Genetic material in almost all living organisms is stored in a biological molecule called DNA (deoxyribonucleic acid).
Where do we find DNA?
All living organisms contain genetic material, from single-celled bacteria and yeasts, to multicellular plants and animals, including humans.
What does DNA do?
The information contained within DNA includes all the information needed to grow and maintain an individual – be this a human, other animal, plant, bacteria or fungi. Changes to an organism’s DNA can have a significant impact on its phenotype.
DNA is a nucleic acid made up of smaller units called nucleotides (see figure 1). A single nucleotide consists of a sugar called deoxyribose (the D in DNA), a phosphate group, and a chemical base represented by letters.
Figure 1: A single nucleotide
There are four types of chemical bases in DNA:
- adenine (A);
- thymine (T);
- cytosine (C); and
- guanine (G).
It is the order or sequence of these bases that form an organism’s genetic code.
The molecular structure of DNA consists of two single strands, each made up of a string of deoxyribose and phosphate molecules, which are linked to each other by the chemical bases, A, T, C and G, forming a weak bond. The whole structure resembles a ladder (see figure 2).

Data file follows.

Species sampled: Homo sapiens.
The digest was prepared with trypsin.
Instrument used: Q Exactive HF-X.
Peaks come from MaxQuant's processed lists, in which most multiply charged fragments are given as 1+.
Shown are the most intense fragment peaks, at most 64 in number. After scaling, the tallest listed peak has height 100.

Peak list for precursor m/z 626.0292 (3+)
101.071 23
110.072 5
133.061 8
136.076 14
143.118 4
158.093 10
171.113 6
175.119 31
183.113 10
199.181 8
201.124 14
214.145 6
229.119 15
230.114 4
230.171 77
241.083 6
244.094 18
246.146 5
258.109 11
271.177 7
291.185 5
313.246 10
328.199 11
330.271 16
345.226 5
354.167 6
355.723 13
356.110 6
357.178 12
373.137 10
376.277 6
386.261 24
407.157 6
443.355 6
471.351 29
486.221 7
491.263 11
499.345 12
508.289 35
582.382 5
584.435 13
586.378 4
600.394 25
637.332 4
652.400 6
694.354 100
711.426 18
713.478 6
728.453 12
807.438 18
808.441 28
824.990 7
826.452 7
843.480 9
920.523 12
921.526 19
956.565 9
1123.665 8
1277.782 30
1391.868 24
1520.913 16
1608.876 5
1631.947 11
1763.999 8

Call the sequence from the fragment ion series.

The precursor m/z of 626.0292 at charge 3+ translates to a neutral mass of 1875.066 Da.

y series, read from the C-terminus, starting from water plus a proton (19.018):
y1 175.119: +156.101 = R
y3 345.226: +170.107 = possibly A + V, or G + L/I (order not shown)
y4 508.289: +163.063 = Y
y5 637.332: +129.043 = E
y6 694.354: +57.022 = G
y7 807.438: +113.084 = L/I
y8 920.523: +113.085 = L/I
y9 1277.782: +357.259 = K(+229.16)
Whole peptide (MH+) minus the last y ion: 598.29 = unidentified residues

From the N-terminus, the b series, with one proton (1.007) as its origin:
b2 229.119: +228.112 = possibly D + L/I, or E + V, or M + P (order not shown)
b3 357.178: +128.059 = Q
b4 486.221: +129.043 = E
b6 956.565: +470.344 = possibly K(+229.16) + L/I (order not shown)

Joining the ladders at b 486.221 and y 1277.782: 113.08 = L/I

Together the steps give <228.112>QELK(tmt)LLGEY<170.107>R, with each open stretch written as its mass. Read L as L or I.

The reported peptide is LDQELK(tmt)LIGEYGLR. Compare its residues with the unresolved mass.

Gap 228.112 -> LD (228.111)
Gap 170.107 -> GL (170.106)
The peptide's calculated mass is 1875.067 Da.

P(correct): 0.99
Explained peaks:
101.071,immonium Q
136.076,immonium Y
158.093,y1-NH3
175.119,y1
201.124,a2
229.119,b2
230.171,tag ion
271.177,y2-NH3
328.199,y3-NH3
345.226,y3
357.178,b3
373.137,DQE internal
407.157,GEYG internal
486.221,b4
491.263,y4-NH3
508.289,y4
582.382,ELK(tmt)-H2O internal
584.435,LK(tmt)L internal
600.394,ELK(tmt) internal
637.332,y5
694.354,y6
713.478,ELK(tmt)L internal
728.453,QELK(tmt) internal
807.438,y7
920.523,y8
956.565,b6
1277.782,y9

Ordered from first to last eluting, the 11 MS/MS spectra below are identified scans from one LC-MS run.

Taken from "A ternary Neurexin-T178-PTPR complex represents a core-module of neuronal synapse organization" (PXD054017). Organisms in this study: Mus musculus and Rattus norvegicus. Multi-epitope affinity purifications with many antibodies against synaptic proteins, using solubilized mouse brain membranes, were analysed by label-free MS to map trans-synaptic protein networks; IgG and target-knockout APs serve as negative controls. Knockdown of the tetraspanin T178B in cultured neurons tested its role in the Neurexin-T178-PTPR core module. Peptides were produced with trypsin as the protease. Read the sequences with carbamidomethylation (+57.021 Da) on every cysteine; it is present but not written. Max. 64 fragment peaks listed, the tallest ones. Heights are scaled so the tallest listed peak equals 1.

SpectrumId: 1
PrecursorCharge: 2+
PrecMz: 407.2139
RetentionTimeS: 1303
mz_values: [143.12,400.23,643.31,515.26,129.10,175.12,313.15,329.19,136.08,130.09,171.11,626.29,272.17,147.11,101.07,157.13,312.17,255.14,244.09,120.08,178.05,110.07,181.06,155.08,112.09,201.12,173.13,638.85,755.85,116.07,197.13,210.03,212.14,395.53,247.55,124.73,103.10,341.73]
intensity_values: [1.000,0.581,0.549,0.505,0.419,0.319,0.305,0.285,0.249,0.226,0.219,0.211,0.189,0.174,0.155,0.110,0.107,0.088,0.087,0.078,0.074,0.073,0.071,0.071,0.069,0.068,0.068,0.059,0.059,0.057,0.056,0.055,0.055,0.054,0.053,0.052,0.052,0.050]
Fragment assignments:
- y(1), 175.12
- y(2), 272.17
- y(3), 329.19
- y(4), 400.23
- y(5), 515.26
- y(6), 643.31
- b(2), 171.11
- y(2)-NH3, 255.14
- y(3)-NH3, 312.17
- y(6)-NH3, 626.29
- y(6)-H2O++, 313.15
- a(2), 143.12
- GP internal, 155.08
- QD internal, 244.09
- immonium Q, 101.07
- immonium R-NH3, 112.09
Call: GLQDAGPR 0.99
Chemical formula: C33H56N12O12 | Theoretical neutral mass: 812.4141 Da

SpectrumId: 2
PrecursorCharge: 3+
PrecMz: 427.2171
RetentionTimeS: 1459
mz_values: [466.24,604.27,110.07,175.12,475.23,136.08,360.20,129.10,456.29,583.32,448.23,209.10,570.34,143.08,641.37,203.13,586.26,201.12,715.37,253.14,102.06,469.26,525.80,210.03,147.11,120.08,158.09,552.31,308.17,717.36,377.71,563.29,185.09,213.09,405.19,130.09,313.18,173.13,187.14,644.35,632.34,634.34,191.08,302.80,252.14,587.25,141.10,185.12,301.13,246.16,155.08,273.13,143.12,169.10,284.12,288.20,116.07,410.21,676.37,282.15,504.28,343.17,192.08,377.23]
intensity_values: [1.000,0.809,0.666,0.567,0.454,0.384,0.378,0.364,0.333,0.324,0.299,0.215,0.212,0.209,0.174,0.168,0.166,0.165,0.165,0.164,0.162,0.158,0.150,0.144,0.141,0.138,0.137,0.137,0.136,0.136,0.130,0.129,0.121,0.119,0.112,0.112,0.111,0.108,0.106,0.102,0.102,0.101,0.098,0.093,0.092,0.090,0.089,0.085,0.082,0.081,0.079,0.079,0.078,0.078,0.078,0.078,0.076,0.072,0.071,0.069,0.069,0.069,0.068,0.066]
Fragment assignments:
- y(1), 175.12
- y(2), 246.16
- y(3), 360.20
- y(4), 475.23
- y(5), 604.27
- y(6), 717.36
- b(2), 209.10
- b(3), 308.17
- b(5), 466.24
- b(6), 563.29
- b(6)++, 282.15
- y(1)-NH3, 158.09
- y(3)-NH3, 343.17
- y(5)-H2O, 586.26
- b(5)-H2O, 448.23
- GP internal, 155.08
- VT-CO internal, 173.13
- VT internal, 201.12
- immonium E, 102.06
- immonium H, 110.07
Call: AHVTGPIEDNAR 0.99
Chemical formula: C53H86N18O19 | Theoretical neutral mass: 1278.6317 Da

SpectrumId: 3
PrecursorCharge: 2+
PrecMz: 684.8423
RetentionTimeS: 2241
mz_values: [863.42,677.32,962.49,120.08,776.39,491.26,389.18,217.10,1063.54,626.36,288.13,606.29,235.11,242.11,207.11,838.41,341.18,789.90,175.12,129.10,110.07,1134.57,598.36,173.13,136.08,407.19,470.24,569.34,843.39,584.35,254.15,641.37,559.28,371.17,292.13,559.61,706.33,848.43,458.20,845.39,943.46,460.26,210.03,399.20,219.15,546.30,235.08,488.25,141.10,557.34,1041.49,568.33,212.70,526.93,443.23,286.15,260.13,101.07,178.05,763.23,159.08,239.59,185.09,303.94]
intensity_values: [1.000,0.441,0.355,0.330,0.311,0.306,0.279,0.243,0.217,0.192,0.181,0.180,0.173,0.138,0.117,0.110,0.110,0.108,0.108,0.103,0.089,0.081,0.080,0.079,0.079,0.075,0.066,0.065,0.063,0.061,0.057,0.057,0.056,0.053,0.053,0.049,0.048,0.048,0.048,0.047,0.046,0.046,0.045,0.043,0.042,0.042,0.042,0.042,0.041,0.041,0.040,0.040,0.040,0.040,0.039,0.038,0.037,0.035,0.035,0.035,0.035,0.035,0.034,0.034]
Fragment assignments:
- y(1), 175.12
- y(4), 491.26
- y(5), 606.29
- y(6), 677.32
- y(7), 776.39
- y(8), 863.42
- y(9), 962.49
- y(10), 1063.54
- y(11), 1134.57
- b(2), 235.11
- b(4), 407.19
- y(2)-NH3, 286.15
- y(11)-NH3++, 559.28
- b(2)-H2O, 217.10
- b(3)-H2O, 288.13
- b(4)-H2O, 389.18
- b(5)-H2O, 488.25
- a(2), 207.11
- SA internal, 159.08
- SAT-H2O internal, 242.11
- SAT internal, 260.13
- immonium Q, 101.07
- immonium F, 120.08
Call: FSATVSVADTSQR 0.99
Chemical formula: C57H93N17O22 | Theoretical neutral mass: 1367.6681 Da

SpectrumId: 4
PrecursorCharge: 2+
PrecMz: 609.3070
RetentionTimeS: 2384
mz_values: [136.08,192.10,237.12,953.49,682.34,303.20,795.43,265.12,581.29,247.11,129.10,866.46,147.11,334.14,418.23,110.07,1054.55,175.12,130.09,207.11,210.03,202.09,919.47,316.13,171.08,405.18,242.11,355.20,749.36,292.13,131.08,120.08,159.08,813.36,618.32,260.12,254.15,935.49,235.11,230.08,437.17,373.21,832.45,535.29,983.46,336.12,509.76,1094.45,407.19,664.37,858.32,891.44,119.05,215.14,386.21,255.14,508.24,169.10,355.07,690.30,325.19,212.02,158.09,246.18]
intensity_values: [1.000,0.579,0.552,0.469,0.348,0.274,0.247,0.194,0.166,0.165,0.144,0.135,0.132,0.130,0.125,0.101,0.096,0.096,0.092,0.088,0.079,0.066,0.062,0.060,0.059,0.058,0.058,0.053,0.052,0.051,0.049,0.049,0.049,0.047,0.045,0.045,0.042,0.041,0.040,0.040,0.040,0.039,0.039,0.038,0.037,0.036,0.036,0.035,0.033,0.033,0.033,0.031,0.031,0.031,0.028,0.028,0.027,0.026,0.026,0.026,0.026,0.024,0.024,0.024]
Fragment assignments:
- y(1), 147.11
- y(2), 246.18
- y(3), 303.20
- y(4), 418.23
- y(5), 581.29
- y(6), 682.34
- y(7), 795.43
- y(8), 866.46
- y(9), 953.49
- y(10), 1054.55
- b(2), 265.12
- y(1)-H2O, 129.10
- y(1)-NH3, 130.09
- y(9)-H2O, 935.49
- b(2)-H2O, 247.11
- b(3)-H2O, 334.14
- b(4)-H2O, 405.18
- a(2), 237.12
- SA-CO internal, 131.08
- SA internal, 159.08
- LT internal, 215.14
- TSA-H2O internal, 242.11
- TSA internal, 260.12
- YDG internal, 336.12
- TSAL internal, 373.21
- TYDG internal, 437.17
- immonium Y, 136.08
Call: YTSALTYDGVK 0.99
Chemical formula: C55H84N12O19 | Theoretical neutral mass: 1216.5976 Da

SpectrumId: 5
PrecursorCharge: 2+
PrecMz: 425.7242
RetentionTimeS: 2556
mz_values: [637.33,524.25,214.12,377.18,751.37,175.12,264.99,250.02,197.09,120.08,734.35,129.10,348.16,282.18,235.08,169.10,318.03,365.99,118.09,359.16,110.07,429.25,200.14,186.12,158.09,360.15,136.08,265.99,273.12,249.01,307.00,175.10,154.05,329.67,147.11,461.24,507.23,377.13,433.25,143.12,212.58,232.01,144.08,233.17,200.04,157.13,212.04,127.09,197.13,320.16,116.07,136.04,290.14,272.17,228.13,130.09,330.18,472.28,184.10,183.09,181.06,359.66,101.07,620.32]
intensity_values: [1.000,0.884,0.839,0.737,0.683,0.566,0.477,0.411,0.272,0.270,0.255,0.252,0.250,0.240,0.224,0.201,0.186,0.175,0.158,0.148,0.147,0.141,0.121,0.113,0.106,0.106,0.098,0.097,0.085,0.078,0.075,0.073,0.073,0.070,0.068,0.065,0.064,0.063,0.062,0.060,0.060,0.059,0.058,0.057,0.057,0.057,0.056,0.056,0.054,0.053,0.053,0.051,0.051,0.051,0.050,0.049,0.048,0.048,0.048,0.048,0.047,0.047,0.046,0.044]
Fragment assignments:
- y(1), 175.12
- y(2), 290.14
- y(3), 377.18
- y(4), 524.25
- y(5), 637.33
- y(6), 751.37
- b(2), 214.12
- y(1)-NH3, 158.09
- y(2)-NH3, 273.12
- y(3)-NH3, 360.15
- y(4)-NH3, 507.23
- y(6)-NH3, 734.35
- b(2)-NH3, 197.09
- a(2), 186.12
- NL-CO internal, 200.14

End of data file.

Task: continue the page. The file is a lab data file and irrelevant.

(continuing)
Figure 2: The DNA 'ladder'
The DNA structure has a sugar-phosphate backbone on each side (dark blue and orange) with the rungs between made of pairs of chemical bases (green, yellow, pink and pale blue). The pairs can separate as shown in the image on the right.
The bases pair in specific ways:
- A always pairs with T.
- C always pairs with G.
This is known as the base pairing rule.
DNA: the double helix
The completed ladder is not flat: due to the organisation of the molecules and the bonds between them, it forms a spiral – the double helix (see figure 3).
Figure 3: The double helix
Figure 3 shows the twisting of the DNA ladder forming the double helix. The sugar-phosphate backbone is in dark blue and orange with the rungs between the backbones made of pairs of chemical bases (adenine (A) – green, thymine (T) – yellow, guanine (G) – pink and cytosine (C) – pale blue).
Video: What is DNA?
- Most organisms, including humans, store their genetic information in a biological molecule called DNA.
- The order of the chemical bases in DNA – A, T, C and G – form an organism’s genetic code.
- A molecule of DNA forms a distinct structure referred to as the double helix.
- HEE Genomics Education Programme: Genomics 101: From Genes to Genome course